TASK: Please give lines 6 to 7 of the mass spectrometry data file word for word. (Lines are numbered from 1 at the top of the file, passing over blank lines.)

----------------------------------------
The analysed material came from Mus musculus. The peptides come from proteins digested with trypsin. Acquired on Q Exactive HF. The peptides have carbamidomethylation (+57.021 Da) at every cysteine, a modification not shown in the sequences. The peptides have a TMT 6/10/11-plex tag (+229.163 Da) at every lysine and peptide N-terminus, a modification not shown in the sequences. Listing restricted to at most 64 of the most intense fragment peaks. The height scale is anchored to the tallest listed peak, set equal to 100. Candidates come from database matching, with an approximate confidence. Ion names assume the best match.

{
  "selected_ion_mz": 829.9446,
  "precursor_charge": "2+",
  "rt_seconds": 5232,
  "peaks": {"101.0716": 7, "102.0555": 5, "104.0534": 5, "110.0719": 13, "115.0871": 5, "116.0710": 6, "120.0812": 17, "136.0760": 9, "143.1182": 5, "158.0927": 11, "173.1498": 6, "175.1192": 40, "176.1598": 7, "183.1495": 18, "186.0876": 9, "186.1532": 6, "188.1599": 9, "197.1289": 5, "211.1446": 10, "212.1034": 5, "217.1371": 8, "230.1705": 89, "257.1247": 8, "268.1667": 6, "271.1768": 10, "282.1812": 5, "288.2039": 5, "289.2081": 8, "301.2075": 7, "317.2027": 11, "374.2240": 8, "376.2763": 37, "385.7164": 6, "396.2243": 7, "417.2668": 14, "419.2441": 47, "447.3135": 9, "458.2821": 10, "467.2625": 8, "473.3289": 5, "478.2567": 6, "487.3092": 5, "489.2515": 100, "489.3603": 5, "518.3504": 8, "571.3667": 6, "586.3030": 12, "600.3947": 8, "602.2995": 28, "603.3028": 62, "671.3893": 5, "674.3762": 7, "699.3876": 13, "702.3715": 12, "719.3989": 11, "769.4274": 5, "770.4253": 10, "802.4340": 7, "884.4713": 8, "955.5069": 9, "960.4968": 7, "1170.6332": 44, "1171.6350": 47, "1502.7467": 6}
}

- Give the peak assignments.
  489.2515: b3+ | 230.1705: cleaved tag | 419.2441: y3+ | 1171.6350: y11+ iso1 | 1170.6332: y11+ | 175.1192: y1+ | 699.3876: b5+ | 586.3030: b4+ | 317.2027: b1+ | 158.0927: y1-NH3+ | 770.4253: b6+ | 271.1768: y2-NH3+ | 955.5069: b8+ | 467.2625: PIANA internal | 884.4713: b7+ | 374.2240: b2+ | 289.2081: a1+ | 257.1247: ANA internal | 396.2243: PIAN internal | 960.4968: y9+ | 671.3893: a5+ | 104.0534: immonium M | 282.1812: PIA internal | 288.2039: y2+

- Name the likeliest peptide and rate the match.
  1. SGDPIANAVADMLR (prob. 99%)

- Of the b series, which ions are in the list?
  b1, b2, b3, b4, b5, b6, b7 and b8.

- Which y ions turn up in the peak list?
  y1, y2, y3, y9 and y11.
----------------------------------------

  "peaks": {"101.0716": 7, "102.0555": 5, "104.0534": 5, "110.0719": 13, "115.0871": 5, "116.0710": 6, "120.0812": 17, "136.0760": 9, "143.1182": 5, "158.0927": 11, "173.1498": 6, "175.1192": 40, "176.1598": 7, "183.1495": 18, "186.0876": 9, "186.1532": 6, "188.1599": 9, "197.1289": 5, "211.1446": 10, "212.1034": 5, "217.1371": 8, "230.1705": 89, "257.1247": 8, "268.1667": 6, "271.1768": 10, "282.1812": 5, "288.2039": 5, "289.2081": 8, "301.2075": 7, "317.2027": 11, "374.2240": 8, "376.2763": 37, "385.7164": 6, "396.2243": 7, "417.2668": 14, "419.2441": 47, "447.3135": 9, "458.2821": 10, "467.2625": 8, "473.3289": 5, "478.2567": 6, "487.3092": 5, "489.2515": 100, "489.3603": 5, "518.3504": 8, "571.3667": 6, "586.3030": 12, "600.3947": 8, "602.2995": 28, "603.3028": 62, "671.3893": 5, "674.3762": 7, "699.3876": 13, "702.3715": 12, "719.3989": 11, "769.4274": 5, "770.4253": 10, "802.4340": 7, "884.4713": 8, "955.5069": 9, "960.4968": 7, "1170.6332": 44, "1171.6350": 47, "1502.7467": 6}
}